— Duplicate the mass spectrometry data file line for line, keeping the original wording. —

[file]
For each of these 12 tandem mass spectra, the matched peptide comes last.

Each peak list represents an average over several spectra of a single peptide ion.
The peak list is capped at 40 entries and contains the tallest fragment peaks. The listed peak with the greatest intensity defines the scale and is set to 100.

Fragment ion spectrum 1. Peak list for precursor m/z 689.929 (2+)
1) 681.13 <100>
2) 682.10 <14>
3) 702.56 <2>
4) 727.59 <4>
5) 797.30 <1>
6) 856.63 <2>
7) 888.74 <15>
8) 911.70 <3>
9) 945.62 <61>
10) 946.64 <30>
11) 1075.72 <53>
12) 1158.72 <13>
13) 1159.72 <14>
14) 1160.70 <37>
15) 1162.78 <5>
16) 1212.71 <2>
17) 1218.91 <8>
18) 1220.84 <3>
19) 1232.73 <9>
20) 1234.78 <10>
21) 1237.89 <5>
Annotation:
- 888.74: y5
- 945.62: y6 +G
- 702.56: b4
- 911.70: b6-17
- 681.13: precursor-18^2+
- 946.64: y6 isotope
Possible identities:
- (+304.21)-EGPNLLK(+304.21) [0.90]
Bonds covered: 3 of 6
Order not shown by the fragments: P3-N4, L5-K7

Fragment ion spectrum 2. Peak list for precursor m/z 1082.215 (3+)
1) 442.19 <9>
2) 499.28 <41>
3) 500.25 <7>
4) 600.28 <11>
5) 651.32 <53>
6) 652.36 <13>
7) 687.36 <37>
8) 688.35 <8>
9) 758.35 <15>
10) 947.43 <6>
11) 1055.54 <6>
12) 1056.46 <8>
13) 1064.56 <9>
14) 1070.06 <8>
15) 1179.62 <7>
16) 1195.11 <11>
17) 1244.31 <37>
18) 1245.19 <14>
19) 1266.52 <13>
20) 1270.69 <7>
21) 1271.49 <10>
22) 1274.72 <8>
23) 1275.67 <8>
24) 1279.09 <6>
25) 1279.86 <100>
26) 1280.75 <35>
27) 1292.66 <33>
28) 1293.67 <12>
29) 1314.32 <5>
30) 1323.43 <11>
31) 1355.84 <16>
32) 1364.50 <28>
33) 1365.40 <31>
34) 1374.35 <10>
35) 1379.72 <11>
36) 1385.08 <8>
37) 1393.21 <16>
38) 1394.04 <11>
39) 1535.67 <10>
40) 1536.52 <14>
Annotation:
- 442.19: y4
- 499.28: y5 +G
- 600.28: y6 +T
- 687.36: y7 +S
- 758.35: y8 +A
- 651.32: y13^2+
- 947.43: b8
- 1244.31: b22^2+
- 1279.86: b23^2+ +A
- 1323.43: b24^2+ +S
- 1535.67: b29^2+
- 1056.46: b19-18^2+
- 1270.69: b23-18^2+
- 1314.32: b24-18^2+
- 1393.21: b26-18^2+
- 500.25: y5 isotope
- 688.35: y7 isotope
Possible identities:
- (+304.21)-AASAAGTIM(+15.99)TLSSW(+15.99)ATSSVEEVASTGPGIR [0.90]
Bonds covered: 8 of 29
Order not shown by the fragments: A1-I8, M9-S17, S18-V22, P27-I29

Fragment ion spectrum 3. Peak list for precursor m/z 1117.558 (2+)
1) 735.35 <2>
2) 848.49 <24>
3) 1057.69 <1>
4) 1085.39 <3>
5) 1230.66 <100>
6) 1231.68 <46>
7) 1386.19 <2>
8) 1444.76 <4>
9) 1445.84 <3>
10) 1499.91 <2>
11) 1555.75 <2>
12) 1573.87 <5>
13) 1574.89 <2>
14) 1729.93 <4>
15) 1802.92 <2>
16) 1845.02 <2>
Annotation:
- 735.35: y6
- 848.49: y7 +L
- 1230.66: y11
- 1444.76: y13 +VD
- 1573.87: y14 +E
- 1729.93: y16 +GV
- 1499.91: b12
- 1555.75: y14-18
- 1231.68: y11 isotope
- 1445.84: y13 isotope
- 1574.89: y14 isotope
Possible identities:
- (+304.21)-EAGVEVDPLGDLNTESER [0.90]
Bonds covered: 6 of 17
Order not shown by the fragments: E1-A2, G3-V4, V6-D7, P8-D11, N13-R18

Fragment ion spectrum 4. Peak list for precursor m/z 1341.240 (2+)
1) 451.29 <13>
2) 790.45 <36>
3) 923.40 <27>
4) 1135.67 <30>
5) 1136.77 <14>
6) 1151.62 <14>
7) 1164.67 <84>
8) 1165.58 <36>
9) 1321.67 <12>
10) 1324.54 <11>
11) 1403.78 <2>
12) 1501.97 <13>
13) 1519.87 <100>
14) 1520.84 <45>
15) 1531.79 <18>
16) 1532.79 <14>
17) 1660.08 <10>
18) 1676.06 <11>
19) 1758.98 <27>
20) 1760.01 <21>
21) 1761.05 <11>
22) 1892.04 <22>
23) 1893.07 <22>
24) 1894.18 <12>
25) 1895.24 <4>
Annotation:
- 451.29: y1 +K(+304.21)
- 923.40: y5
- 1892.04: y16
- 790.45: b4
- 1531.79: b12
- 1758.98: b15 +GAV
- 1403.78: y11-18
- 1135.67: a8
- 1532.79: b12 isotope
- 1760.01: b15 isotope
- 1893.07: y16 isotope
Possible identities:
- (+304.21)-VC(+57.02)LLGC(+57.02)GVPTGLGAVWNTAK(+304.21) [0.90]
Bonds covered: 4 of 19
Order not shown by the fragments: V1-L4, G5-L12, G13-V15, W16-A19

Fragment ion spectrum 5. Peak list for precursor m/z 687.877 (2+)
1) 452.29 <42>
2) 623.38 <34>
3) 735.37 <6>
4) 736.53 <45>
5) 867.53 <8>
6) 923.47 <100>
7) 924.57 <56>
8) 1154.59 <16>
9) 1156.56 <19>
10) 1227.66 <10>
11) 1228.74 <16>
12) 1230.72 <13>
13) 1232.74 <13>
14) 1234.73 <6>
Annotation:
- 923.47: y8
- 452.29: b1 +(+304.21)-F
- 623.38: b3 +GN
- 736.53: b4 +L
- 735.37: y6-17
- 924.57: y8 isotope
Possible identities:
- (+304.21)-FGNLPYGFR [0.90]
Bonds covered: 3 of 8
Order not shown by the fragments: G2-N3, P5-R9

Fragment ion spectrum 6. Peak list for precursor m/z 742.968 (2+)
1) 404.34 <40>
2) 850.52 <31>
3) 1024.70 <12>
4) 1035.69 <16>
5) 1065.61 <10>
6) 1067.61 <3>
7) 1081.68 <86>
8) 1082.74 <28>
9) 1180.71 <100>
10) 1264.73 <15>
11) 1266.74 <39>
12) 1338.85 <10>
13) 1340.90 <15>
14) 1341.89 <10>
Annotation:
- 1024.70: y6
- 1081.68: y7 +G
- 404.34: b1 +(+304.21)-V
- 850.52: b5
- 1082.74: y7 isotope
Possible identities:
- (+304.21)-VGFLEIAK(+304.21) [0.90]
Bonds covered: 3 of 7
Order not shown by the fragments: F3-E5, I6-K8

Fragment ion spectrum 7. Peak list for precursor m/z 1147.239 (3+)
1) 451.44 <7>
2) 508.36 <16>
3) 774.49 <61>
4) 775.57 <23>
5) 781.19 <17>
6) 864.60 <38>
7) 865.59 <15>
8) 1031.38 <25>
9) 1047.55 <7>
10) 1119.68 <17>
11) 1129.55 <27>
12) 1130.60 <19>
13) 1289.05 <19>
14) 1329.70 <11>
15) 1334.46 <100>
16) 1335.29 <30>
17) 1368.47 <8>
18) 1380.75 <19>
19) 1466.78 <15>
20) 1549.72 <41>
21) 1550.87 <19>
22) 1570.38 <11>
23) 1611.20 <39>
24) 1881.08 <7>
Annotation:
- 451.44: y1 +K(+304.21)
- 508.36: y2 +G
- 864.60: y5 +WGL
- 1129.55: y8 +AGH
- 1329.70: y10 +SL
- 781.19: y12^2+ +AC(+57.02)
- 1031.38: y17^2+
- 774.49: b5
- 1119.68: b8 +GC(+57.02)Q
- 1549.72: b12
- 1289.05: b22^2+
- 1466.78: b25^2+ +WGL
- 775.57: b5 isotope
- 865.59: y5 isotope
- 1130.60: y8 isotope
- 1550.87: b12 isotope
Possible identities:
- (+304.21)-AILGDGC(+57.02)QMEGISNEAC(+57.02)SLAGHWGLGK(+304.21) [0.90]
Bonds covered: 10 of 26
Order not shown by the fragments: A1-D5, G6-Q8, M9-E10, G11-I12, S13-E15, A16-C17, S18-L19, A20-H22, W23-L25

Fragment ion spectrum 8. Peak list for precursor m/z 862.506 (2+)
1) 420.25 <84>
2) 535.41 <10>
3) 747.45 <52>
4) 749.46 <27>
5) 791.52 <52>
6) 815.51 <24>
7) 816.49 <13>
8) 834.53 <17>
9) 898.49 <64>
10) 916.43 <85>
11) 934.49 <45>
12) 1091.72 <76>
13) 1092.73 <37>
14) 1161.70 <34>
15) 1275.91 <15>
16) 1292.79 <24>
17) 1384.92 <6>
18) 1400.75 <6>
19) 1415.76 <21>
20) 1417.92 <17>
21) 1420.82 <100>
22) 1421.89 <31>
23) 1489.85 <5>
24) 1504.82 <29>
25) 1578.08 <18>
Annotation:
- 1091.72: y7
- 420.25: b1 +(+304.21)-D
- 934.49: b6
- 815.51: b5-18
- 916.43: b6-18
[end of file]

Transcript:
For each of these 12 tandem mass spectra, the matched peptide comes last.

Each peak list represents an average over several spectra of a single peptide ion.
The peak list is capped at 40 entries and contains the tallest fragment peaks. The listed peak with the greatest intensity defines the scale and is set to 100.

Fragment ion spectrum 1. Peak list for precursor m/z 689.929 (2+)
1) 681.13 <100>
2) 682.10 <14>
3) 702.56 <2>
4) 727.59 <4>
5) 797.30 <1>
6) 856.63 <2>
7) 888.74 <15>
8) 911.70 <3>
9) 945.62 <61>
10) 946.64 <30>
11) 1075.72 <53>
12) 1158.72 <13>
13) 1159.72 <14>
14) 1160.70 <37>
15) 1162.78 <5>
16) 1212.71 <2>
17) 1218.91 <8>
18) 1220.84 <3>
19) 1232.73 <9>
20) 1234.78 <10>
21) 1237.89 <5>
Annotation:
- 888.74: y5
- 945.62: y6 +G
- 702.56: b4
- 911.70: b6-17
- 681.13: precursor-18^2+
- 946.64: y6 isotope
Possible identities:
- (+304.21)-EGPNLLK(+304.21) [0.90]
Bonds covered: 3 of 6
Order not shown by the fragments: P3-N4, L5-K7

Fragment ion spectrum 2. Peak list for precursor m/z 1082.215 (3+)
1) 442.19 <9>
2) 499.28 <41>
3) 500.25 <7>
4) 600.28 <11>
5) 651.32 <53>
6) 652.36 <13>
7) 687.36 <37>
8) 688.35 <8>
9) 758.35 <15>
10) 947.43 <6>
11) 1055.54 <6>
12) 1056.46 <8>
13) 1064.56 <9>
14) 1070.06 <8>
15) 1179.62 <7>
16) 1195.11 <11>
17) 1244.31 <37>
18) 1245.19 <14>
19) 1266.52 <13>
20) 1270.69 <7>
21) 1271.49 <10>
22) 1274.72 <8>
23) 1275.67 <8>
24) 1279.09 <6>
25) 1279.86 <100>
26) 1280.75 <35>
27) 1292.66 <33>
28) 1293.67 <12>
29) 1314.32 <5>
30) 1323.43 <11>
31) 1355.84 <16>
32) 1364.50 <28>
33) 1365.40 <31>
34) 1374.35 <10>
35) 1379.72 <11>
36) 1385.08 <8>
37) 1393.21 <16>
38) 1394.04 <11>
39) 1535.67 <10>
40) 1536.52 <14>
Annotation:
- 442.19: y4
- 499.28: y5 +G
- 600.28: y6 +T
- 687.36: y7 +S
- 758.35: y8 +A
- 651.32: y13^2+
- 947.43: b8
- 1244.31: b22^2+
- 1279.86: b23^2+ +A
- 1323.43: b24^2+ +S
- 1535.67: b29^2+
- 1056.46: b19-18^2+
- 1270.69: b23-18^2+
- 1314.32: b24-18^2+
- 1393.21: b26-18^2+
- 500.25: y5 isotope
- 688.35: y7 isotope
Possible identities:
- (+304.21)-AASAAGTIM(+15.99)TLSSW(+15.99)ATSSVEEVASTGPGIR [0.90]
Bonds covered: 8 of 29
Order not shown by the fragments: A1-I8, M9-S17, S18-V22, P27-I29

Fragment ion spectrum 3. Peak list for precursor m/z 1117.558 (2+)
1) 735.35 <2>
2) 848.49 <24>
3) 1057.69 <1>
4) 1085.39 <3>
5) 1230.66 <100>
6) 1231.68 <46>
7) 1386.19 <2>
8) 1444.76 <4>
9) 1445.84 <3>
10) 1499.91 <2>
11) 1555.75 <2>
12) 1573.87 <5>
13) 1574.89 <2>
14) 1729.93 <4>
15) 1802.92 <2>
16) 1845.02 <2>
Annotation:
- 735.35: y6
- 848.49: y7 +L
- 1230.66: y11
- 1444.76: y13 +VD
- 1573.87: y14 +E
- 1729.93: y16 +GV
- 1499.91: b12
- 1555.75: y14-18
- 1231.68: y11 isotope
- 1445.84: y13 isotope
- 1574.89: y14 isotope
Possible identities:
- (+304.21)-EAGVEVDPLGDLNTESER [0.90]
Bonds covered: 6 of 17
Order not shown by the fragments: E1-A2, G3-V4, V6-D7, P8-D11, N13-R18

Fragment ion spectrum 4. Peak list for precursor m/z 1341.240 (2+)
1) 451.29 <13>
2) 790.45 <36>
3) 923.40 <27>
4) 1135.67 <30>
5) 1136.77 <14>
6) 1151.62 <14>
7) 1164.67 <84>
8) 1165.58 <36>
9) 1321.67 <12>
10) 1324.54 <11>
11) 1403.78 <2>
12) 1501.97 <13>
13) 1519.87 <100>
14) 1520.84 <45>
15) 1531.79 <18>
16) 1532.79 <14>
17) 1660.08 <10>
18) 1676.06 <11>
19) 1758.98 <27>
20) 1760.01 <21>
21) 1761.05 <11>
22) 1892.04 <22>
23) 1893.07 <22>
24) 1894.18 <12>
25) 1895.24 <4>
Annotation:
- 451.29: y1 +K(+304.21)
- 923.40: y5
- 1892.04: y16
- 790.45: b4
- 1531.79: b12
- 1758.98: b15 +GAV
- 1403.78: y11-18
- 1135.67: a8
- 1532.79: b12 isotope
- 1760.01: b15 isotope
- 1893.07: y16 isotope
Possible identities:
- (+304.21)-VC(+57.02)LLGC(+57.02)GVPTGLGAVWNTAK(+304.21) [0.90]
Bonds covered: 4 of 19
Order not shown by the fragments: V1-L4, G5-L12, G13-V15, W16-A19

Fragment ion spectrum 5. Peak list for precursor m/z 687.877 (2+)
1) 452.29 <42>
2) 623.38 <34>
3) 735.37 <6>
4) 736.53 <45>
5) 867.53 <8>
6) 923.47 <100>
7) 924.57 <56>
8) 1154.59 <16>
9) 1156.56 <19>
10) 1227.66 <10>
11) 1228.74 <16>
12) 1230.72 <13>
13) 1232.74 <13>
14) 1234.73 <6>
Annotation:
- 923.47: y8
- 452.29: b1 +(+304.21)-F
- 623.38: b3 +GN
- 736.53: b4 +L
- 735.37: y6-17
- 924.57: y8 isotope
Possible identities:
- (+304.21)-FGNLPYGFR [0.90]
Bonds covered: 3 of 8
Order not shown by the fragments: G2-N3, P5-R9

Fragment ion spectrum 6. Peak list for precursor m/z 742.968 (2+)
1) 404.34 <40>
2) 850.52 <31>
3) 1024.70 <12>
4) 1035.69 <16>
5) 1065.61 <10>
6) 1067.61 <3>
7) 1081.68 <86>
8) 1082.74 <28>
9) 1180.71 <100>
10) 1264.73 <15>
11) 1266.74 <39>
12) 1338.85 <10>
13) 1340.90 <15>
14) 1341.89 <10>
Annotation:
- 1024.70: y6
- 1081.68: y7 +G
- 404.34: b1 +(+304.21)-V
- 850.52: b5
- 1082.74: y7 isotope
Possible identities:
- (+304.21)-VGFLEIAK(+304.21) [0.90]
Bonds covered: 3 of 7
Order not shown by the fragments: F3-E5, I6-K8

Fragment ion spectrum 7. Peak list for precursor m/z 1147.239 (3+)
1) 451.44 <7>
2) 508.36 <16>
3) 774.49 <61>
4) 775.57 <23>
5) 781.19 <17>
6) 864.60 <38>
7) 865.59 <15>
8) 1031.38 <25>
9) 1047.55 <7>
10) 1119.68 <17>
11) 1129.55 <27>
12) 1130.60 <19>
13) 1289.05 <19>
14) 1329.70 <11>
15) 1334.46 <100>
16) 1335.29 <30>
17) 1368.47 <8>
18) 1380.75 <19>
19) 1466.78 <15>
20) 1549.72 <41>
21) 1550.87 <19>
22) 1570.38 <11>
23) 1611.20 <39>
24) 1881.08 <7>
Annotation:
- 451.44: y1 +K(+304.21)
- 508.36: y2 +G
- 864.60: y5 +WGL
- 1129.55: y8 +AGH
- 1329.70: y10 +SL
- 781.19: y12^2+ +AC(+57.02)
- 1031.38: y17^2+
- 774.49: b5
- 1119.68: b8 +GC(+57.02)Q
- 1549.72: b12
- 1289.05: b22^2+
- 1466.78: b25^2+ +WGL
- 775.57: b5 isotope
- 865.59: y5 isotope
- 1130.60: y8 isotope
- 1550.87: b12 isotope
Possible identities:
- (+304.21)-AILGDGC(+57.02)QMEGISNEAC(+57.02)SLAGHWGLGK(+304.21) [0.90]
Bonds covered: 10 of 26
Order not shown by the fragments: A1-D5, G6-Q8, M9-E10, G11-I12, S13-E15, A16-C17, S18-L19, A20-H22, W23-L25

Fragment ion spectrum 8. Peak list for precursor m/z 862.506 (2+)
1) 420.25 <84>
2) 535.41 <10>
3) 747.45 <52>
4) 749.46 <27>
5) 791.52 <52>
6) 815.51 <24>
7) 816.49 <13>
8) 834.53 <17>
9) 898.49 <64>
10) 916.43 <85>
11) 934.49 <45>
12) 1091.72 <76>
13) 1092.73 <37>
14) 1161.70 <34>
15) 1275.91 <15>
16) 1292.79 <24>
17) 1384.92 <6>
18) 1400.75 <6>
19) 1415.76 <21>
20) 1417.92 <17>
21) 1420.82 <100>
22) 1421.89 <31>
23) 1489.85 <5>
24) 1504.82 <29>
25) 1578.08 <18>
Annotation:
- 1091.72: y7
- 420.25: b1 +(+304.21)-D
- 934.49: b6
- 815.51: b5-18
- 916.43: b6-18